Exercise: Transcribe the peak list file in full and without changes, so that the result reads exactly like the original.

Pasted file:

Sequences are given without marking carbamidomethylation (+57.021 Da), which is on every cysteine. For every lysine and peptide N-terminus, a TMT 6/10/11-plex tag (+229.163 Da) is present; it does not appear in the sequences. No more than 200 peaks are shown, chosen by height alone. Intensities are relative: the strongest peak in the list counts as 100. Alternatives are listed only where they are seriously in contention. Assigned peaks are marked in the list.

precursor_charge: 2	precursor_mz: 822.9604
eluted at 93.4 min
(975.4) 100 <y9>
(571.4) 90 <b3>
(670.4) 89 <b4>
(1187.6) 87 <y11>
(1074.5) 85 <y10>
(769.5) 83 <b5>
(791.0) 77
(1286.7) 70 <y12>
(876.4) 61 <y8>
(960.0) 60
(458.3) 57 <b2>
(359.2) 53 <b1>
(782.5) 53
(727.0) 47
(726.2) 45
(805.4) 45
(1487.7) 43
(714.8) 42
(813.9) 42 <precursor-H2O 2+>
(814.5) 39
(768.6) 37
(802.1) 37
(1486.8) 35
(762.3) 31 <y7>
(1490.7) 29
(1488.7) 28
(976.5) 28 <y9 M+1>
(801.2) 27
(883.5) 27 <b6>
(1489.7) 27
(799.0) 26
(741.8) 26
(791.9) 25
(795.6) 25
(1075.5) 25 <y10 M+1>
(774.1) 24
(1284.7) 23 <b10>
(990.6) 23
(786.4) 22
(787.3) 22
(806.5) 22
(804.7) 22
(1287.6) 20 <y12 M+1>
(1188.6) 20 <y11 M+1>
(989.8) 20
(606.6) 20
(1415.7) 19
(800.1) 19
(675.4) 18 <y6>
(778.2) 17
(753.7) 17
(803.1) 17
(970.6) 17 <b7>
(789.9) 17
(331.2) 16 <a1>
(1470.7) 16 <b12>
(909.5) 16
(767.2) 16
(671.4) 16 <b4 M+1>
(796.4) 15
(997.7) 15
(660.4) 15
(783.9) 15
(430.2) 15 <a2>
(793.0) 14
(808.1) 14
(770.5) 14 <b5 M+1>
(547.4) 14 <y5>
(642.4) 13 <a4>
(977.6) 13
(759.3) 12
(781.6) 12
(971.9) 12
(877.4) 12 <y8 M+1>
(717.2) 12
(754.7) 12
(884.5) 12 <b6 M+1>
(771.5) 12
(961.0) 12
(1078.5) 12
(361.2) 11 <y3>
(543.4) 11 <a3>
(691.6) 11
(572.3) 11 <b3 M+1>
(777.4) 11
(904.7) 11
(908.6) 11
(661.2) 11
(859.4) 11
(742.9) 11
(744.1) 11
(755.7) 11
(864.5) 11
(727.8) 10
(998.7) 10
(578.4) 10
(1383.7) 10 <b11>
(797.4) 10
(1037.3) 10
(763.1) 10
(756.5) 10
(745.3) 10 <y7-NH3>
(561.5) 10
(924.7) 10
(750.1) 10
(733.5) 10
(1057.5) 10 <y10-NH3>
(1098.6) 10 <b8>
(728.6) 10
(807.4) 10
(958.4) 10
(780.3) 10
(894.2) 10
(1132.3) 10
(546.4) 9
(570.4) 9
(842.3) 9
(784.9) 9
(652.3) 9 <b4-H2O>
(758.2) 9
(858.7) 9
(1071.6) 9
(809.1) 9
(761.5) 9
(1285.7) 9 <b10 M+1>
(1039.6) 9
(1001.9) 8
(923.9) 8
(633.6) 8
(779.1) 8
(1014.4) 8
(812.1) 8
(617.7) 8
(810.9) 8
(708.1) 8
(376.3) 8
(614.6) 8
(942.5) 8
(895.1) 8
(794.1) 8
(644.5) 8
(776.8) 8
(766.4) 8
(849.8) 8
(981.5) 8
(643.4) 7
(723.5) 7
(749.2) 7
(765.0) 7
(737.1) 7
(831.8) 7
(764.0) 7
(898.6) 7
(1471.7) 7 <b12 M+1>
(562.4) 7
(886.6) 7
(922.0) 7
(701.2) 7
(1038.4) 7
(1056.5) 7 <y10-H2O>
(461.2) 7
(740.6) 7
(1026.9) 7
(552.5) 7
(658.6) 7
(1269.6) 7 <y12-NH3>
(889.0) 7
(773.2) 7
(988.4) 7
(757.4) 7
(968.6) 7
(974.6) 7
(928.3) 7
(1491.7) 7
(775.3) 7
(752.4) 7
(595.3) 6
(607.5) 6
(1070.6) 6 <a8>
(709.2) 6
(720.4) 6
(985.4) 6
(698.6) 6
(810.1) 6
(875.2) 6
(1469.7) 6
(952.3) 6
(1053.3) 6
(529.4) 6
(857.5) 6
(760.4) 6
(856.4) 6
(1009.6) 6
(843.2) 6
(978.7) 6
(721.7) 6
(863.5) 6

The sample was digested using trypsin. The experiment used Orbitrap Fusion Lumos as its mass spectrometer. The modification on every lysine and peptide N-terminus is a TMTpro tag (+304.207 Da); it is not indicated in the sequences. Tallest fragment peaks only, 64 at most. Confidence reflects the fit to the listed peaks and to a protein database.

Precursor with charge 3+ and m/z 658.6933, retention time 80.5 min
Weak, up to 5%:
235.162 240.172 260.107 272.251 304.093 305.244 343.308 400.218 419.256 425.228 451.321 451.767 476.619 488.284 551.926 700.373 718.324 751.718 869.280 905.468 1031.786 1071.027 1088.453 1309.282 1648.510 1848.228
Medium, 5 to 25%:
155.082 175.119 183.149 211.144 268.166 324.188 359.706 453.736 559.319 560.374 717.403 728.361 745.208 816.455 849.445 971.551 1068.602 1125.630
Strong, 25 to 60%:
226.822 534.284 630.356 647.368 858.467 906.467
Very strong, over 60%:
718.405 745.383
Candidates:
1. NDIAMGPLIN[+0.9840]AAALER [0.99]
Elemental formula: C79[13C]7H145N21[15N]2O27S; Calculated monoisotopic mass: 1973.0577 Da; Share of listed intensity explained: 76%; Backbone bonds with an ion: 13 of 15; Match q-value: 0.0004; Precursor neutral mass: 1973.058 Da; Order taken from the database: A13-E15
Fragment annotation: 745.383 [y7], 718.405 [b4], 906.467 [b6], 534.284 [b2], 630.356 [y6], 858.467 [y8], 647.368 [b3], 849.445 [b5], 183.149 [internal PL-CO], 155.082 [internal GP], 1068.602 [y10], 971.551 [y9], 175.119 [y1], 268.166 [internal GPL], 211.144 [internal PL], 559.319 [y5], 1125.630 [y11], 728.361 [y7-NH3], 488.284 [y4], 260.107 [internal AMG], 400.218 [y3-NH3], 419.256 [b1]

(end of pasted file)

Sequences are given without marking carbamidomethylation (+57.021 Da), which is on every cysteine. For every lysine and peptide N-terminus, a TMT 6/10/11-plex tag (+229.163 Da) is present; it does not appear in the sequences. No more than 200 peaks are shown, chosen by height alone. Intensities are relative: the strongest peak in the list counts as 100. Alternatives are listed only where they are seriously in contention. Assigned peaks are marked in the list.

precursor_charge: 2	precursor_mz: 822.9604
eluted at 93.4 min
(975.4) 100 <y9>
(571.4) 90 <b3>
(670.4) 89 <b4>
(1187.6) 87 <y11>
(1074.5) 85 <y10>
(769.5) 83 <b5>
(791.0) 77
(1286.7) 70 <y12>
(876.4) 61 <y8>
(960.0) 60
(458.3) 57 <b2>
(359.2) 53 <b1>
(782.5) 53
(727.0) 47
(726.2) 45
(805.4) 45
(1487.7) 43
(714.8) 42
(813.9) 42 <precursor-H2O 2+>
(814.5) 39
(768.6) 37
(802.1) 37
(1486.8) 35
(762.3) 31 <y7>
(1490.7) 29
(1488.7) 28
(976.5) 28 <y9 M+1>
(801.2) 27
(883.5) 27 <b6>
(1489.7) 27
(799.0) 26
(741.8) 26
(791.9) 25
(795.6) 25
(1075.5) 25 <y10 M+1>
(774.1) 24
(1284.7) 23 <b10>
(990.6) 23
(786.4) 22
(787.3) 22
(806.5) 22
(804.7) 22
(1287.6) 20 <y12 M+1>
(1188.6) 20 <y11 M+1>
(989.8) 20
(606.6) 20
(1415.7) 19
(800.1) 19
(675.4) 18 <y6>
(778.2) 17
(753.7) 17
(803.1) 17
(970.6) 17 <b7>
(789.9) 17
(331.2) 16 <a1>
(1470.7) 16 <b12>
(909.5) 16
(767.2) 16
(671.4) 16 <b4 M+1>
(796.4) 15
(997.7) 15
(660.4) 15
(783.9) 15
(430.2) 15 <a2>
(793.0) 14
(808.1) 14
(770.5) 14 <b5 M+1>
(547.4) 14 <y5>
(642.4) 13 <a4>
(977.6) 13
(759.3) 12
(781.6) 12
(971.9) 12
(877.4) 12 <y8 M+1>
(717.2) 12
(754.7) 12
(884.5) 12 <b6 M+1>
(771.5) 12
(961.0) 12
(1078.5) 12
(361.2) 11 <y3>
(543.4) 11 <a3>
(691.6) 11
(572.3) 11 <b3 M+1>
(777.4) 11
(904.7) 11
(908.6) 11
(661.2) 11
(859.4) 11
(742.9) 11
(744.1) 11
(755.7) 11
(864.5) 11
(727.8) 10
(998.7) 10
(578.4) 10
(1383.7) 10 <b11>
(797.4) 10
(1037.3) 10
(763.1) 10
(756.5) 10
(745.3) 10 <y7-NH3>
(561.5) 10
(924.7) 10
(750.1) 10
(733.5) 10
(1057.5) 10 <y10-NH3>
(1098.6) 10 <b8>
(728.6) 10
(807.4) 10
(958.4) 10
(780.3) 10
(894.2) 10
(1132.3) 10
(546.4) 9
(570.4) 9
(842.3) 9
(784.9) 9
(652.3) 9 <b4-H2O>
(758.2) 9
(858.7) 9
(1071.6) 9
(809.1) 9
(761.5) 9
(1285.7) 9 <b10 M+1>
(1039.6) 9
(1001.9) 8
(923.9) 8
(633.6) 8
(779.1) 8
(1014.4) 8
(812.1) 8
(617.7) 8
(810.9) 8
(708.1) 8
(376.3) 8
(614.6) 8
(942.5) 8
(895.1) 8
(794.1) 8
(644.5) 8
(776.8) 8
(766.4) 8
(849.8) 8
(981.5) 8
(643.4) 7
(723.5) 7
(749.2) 7
(765.0) 7
(737.1) 7
(831.8) 7
(764.0) 7
(898.6) 7
(1471.7) 7 <b12 M+1>
(562.4) 7
(886.6) 7
(922.0) 7
(701.2) 7
(1038.4) 7
(1056.5) 7 <y10-H2O>
(461.2) 7
(740.6) 7
(1026.9) 7
(552.5) 7
(658.6) 7
(1269.6) 7 <y12-NH3>
(889.0) 7
(773.2) 7
(988.4) 7
(757.4) 7
(968.6) 7
(974.6) 7
(928.3) 7
(1491.7) 7
(775.3) 7
(752.4) 7
(595.3) 6
(607.5) 6
(1070.6) 6 <a8>
(709.2) 6
(720.4) 6
(985.4) 6
(698.6) 6
(810.1) 6
(875.2) 6
(1469.7) 6
(952.3) 6
(1053.3) 6
(529.4) 6
(857.5) 6
(760.4) 6
(856.4) 6
(1009.6) 6
(843.2) 6
(978.7) 6
(721.7) 6
(863.5) 6

The sample was digested using trypsin. The experiment used Orbitrap Fusion Lumos as its mass spectrometer. The modification on every lysine and peptide N-terminus is a TMTpro tag (+304.207 Da); it is not indicated in the sequences. Tallest fragment peaks only, 64 at most. Confidence reflects the fit to the listed peaks and to a protein database.

Precursor with charge 3+ and m/z 658.6933, retention time 80.5 min
Weak, up to 5%:
235.162 240.172 260.107 272.251 304.093 305.244 343.308 400.218 419.256 425.228 451.321 451.767 476.619 488.284 551.926 700.373 718.324 751.718 869.280 905.468 1031.786 1071.027 1088.453 1309.282 1648.510 1848.228
Medium, 5 to 25%:
155.082 175.119 183.149 211.144 268.166 324.188 359.706 453.736 559.319 560.374 717.403 728.361 745.208 816.455 849.445 971.551 1068.602 1125.630
Strong, 25 to 60%:
226.822 534.284 630.356 647.368 858.467 906.467
Very strong, over 60%:
718.405 745.383
Candidates:
1. NDIAMGPLIN[+0.9840]AAALER [0.99]
Elemental formula: C79[13C]7H145N21[15N]2O27S; Calculated monoisotopic mass: 1973.0577 Da; Share of listed intensity explained: 76%; Backbone bonds with an ion: 13 of 15; Match q-value: 0.0004; Precursor neutral mass: 1973.058 Da; Order taken from the database: A13-E15
Fragment annotation: 745.383 [y7], 718.405 [b4], 906.467 [b6], 534.284 [b2], 630.356 [y6], 858.467 [y8], 647.368 [b3], 849.445 [b5], 183.149 [internal PL-CO], 155.082 [internal GP], 1068.602 [y10], 971.551 [y9], 175.119 [y1], 268.166 [internal GPL], 211.144 [internal PL], 559.319 [y5], 1125.630 [y11], 728.361 [y7-NH3], 488.284 [y4], 260.107 [internal AMG], 400.218 [y3-NH3], 419.256 [b1]